Dani Jump, founder of Bees Unlimited, believes that human desire goes too far and shares this story to illustrate:
"I was out in a village one day with a friend when I heard the villagers explaining, in Khmer, what sounded like ‘rafter beekeeping’; a tradition, they said, that was being practiced in a community some distance away. I was privileged one day to join a team of community foresters working for the United Nations Food and Agriculture Organization (FAO), in this very village, where residents manage a community forest. One of them just happened to be the most respected honey-hunter/rafter beekeeper in the region. He showed me some of his Apis dorsata colonies, and how he harvested them. I was shocked! He was cutting away the entire comb. That’s when I realized the rafter beekeepers here needed help. Cutting off the hand that fed him—and his family—made no sense to me at all. This one-cut-take-all traditional method of harvesting Apis dorsata colonies just had to go. I would make sure of that."
Dani’s story isn’t isolated either. “Traditionally, the honey is harvested in a non-sustainable way, on a one-cut-take-all basis, where the entire comb is cut off, the honey is squeezed out and the larvae are sold to be cooked and consumed. The bees lose their offspring and if the colonies survive, they subsequently leave the area.”
For both honey hunters and rafter beekeepers, old approaches have proven too destructive. Across Cambodia, honey hunting provides household calories and income, but bee populations are dwindling due to deforestation, destructive harvest practices and cultural desire for a certain delicacy from the hives.
Bee brood is the name for the grilled delicacy of bee larvae encased in the hive's comb. Local people enthusiastically flock to enjoy it, which pressures hive viability in the region. Wild honey harvesters push further into forest habitat, hunting hives and cashing in on bee brood demand to support their families. “Deforestation is just one of the problems facing Apis dorsata. Cambodia’s burgeoning population, with an insatiable appetite for bee brood, is equally responsible for the decline; and, ‘one-cut-take-all’ harvesting has, over the years, had a negative impact on the bees. Deforestation and bee brood consumption must stop, if the bees are to stand a chance of recovering.” - Dani Jump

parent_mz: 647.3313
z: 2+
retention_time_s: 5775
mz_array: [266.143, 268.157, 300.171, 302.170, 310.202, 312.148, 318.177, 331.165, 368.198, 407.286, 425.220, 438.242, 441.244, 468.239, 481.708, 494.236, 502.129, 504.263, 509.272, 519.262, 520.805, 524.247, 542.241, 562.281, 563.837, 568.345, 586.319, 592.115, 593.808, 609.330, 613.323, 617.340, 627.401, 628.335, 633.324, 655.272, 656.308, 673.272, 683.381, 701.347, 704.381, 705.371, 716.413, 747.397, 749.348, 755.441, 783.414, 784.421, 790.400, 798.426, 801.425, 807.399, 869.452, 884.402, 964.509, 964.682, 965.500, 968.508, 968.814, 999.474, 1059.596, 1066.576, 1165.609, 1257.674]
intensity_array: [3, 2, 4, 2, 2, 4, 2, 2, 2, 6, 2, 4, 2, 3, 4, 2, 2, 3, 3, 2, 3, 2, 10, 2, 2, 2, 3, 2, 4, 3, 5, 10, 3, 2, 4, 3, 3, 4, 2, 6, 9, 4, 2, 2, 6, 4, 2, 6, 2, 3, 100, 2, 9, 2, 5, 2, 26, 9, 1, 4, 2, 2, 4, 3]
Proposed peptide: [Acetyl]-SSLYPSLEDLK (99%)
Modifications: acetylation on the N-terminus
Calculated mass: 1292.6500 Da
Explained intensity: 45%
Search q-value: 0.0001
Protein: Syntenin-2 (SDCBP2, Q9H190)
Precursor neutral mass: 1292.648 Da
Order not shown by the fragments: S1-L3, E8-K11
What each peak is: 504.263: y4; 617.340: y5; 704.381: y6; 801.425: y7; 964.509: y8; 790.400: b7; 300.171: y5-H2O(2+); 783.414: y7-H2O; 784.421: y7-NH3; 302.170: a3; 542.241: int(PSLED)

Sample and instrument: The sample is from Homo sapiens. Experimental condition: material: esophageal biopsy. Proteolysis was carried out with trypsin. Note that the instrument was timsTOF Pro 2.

Positive change is now underway, led by efforts from Angkor Center for Conservation of Biodiversity,World Wildlife Fund, theNon-timber Forest Products Exchange Programme, andBees Unlimited. These organizations value intact rainforest that's utilized for sustainable harvest and valued as a complete ecosystem that’s crucially pollinated by native bees.
Placement - Finding a strategic, attractive spot for the rafter to attract a colony. Think of this like a bird house or osprey platform that enhances nesting habitat.
Protection - Raising awareness and organizing villagers and land owners to spare swaths of forest from clearing.
Harvest - The sustainable choice to cut out only the “honey head” from the hive. This is the most honey-rich portion of a rafter hive and spares the larvae (brood) and queen. Below is a summary from ACCB, and here’s an up-close video of the technique.
“During a sustainable harvest only the so-called ‘honey head’ is removed, an area at the upper end of the comb that contains almost all the honey. The rest of the comb is left intact, and the bees soon replace the honey head. This technique allows for earlier and multiple harvests, and also helps to protect the bees and restore their population in a given area. Having been deterred by smoke, within minutes after the sustainable harvest the bees are back on their comb. Once the bees start to migrate, the empty and abandoned comb is removed and processed to wax for sale. The bees return to the same place in the next season.”
In Cambodia, we are lucky to witness a full arc of techniques from tree-scaling wild honey harvest alongside careful arrangement of rafters in bee-friendly habitat, to ever kinder and wiser methods that spare the hive’s honey head. With the guidance of trainers like Pieng Chhoin and Soeun Bun Som, local practices are adapting toward a sustainable honey harvest and beekeeping that promotes healthier forests with adequate hive densities.
Over time, Cambodians adapted to accommodate bees’ needs by mimicking the limbs of the canopy trees. Can they now adapt to the needs of the forest, caring for its pollinators? The reach of wiser techniques, from Bees Unlimited, is surely part of the answer.
In our communities, the challenge to care is similar. Can we adapt to provide our bees and key pollinators the habitat they need? Let usbee the answer and grow the wildflower habitat of tomorrow!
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